Japan has deployed military helicopters, high-pressure water cannons and fire trucks in an increasingly desperate attempt to cool overheating nuclear fuel at the wrecked Fukushima plant.
While the helicopters flew combat-style missions to dump batch after batch of seawater onto a stricken reactor, plant operators said they were close to finishing a new power line that could restore cooling systems at the Dai-ichi complex on the north-east coast.
The top US nuclear regulatory official gave a far bleaker assessment of the crisis than the Japanese, and the US ambassador warned American citizens within 50 miles of the complex to leave the area or at least remain indoors.
The Japanese government said it had no plans to expand its mandatory, 12-mile exclusion zone around the plant, while also urging people within 20 miles to stay inside.
The troubles at the nuclear complex were triggered when last week's 9.0-magnitude earthquake and tsunami knocked out power and destroyed backup generators needed for the reactors' cooling systems.
That added a nuclear crisis on top of twin natural disasters believed to have killed tens of thousands of people and left hundreds of thousands homeless.
Four of the plant's six reactors have faced serious crises involving fires, explosions, damage to the structures housing reactor cores, partial meltdowns or rising temperatures in the pools used to store spent nuclear fuel. Officials also recently announced that temperatures are rising in the spent fuel pools of the last two reactors.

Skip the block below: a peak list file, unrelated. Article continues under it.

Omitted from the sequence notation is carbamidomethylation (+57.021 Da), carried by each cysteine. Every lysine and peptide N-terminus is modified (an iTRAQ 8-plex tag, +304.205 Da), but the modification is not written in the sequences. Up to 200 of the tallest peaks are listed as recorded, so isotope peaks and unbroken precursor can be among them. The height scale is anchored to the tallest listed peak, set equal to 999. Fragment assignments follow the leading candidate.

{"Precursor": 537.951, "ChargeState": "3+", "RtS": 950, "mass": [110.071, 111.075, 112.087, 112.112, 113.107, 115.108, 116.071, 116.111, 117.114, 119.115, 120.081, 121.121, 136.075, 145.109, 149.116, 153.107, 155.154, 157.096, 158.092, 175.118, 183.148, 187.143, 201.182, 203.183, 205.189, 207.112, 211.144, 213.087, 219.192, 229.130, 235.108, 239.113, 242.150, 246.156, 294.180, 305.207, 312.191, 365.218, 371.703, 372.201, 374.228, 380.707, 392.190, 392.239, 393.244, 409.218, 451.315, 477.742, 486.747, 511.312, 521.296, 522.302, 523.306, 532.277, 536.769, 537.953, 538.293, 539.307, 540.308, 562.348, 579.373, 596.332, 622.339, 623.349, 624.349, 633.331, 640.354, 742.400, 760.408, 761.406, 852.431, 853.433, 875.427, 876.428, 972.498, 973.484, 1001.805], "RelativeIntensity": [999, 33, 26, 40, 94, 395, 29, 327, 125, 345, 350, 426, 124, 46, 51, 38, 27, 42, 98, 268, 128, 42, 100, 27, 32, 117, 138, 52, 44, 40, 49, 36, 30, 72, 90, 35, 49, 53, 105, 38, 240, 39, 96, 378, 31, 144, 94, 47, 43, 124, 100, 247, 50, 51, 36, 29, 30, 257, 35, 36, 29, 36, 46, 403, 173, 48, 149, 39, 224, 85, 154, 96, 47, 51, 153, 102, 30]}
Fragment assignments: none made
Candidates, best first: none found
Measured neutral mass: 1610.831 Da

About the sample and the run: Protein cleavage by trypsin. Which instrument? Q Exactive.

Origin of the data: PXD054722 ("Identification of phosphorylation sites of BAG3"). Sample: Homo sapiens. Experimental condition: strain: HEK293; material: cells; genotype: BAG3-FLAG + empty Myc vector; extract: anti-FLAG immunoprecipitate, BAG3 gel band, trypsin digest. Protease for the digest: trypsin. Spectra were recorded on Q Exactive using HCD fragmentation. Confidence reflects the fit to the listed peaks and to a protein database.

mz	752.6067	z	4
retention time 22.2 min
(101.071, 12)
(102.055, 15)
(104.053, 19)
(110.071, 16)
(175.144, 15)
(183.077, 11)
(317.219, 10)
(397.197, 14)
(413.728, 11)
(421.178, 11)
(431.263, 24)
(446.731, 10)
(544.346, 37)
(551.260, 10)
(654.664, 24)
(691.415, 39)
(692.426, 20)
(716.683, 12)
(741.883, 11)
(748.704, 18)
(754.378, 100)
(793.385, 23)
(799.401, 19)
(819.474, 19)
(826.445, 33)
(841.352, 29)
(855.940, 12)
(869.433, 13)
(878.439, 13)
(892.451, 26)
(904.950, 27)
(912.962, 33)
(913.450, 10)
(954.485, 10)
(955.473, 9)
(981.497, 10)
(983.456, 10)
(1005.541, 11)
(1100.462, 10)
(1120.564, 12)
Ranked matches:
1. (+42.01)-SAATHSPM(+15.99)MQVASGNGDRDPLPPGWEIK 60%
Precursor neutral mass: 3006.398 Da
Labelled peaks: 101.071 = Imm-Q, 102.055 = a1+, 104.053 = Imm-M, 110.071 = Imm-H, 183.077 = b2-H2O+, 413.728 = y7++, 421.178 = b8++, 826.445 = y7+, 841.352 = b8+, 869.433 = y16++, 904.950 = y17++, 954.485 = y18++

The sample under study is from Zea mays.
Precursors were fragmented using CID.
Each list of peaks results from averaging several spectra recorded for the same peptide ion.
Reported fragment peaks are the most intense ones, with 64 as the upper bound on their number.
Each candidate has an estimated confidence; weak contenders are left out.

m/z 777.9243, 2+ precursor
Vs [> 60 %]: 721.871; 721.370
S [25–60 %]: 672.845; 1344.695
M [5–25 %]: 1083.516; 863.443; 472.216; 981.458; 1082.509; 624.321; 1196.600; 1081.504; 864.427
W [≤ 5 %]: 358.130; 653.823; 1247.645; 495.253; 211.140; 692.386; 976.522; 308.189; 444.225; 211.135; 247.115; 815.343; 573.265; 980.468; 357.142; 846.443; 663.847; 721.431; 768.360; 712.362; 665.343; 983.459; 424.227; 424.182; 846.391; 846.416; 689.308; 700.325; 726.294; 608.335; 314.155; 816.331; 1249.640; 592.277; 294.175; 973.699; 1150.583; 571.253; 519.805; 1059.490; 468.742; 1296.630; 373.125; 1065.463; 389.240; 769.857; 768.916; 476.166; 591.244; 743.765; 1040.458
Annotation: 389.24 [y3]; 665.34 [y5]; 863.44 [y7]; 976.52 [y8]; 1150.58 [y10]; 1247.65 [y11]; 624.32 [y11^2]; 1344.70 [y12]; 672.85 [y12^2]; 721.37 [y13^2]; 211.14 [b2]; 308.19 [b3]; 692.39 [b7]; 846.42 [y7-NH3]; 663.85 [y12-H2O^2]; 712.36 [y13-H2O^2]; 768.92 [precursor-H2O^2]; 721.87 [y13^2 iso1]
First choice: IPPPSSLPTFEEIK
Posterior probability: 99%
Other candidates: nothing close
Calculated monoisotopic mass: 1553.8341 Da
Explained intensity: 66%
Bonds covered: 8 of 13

Two Japanese military CH-47 Chinook helicopters began dumping seawater on the complex's damaged Unit 3 earlier, defence ministry spokeswoman Kazumi Toyama said. The choppers dumped at least four loads on the reactor in just the first 10 minutes, though television footage showed much of it appearing to disperse in the wind.
The dousing is aimed at cooling the Unit 3 reactor, as well as replenishing water in that unit's cooling pool, where used fuel rods are stored, Ms Toyama said.
US Nuclear Regulatory Commission Chairman Gregory Jaczko said at a congressional hearing in Washington that all the water was gone from that unit's spent fuel pool: "We believe radiation levels are extremely high," he said.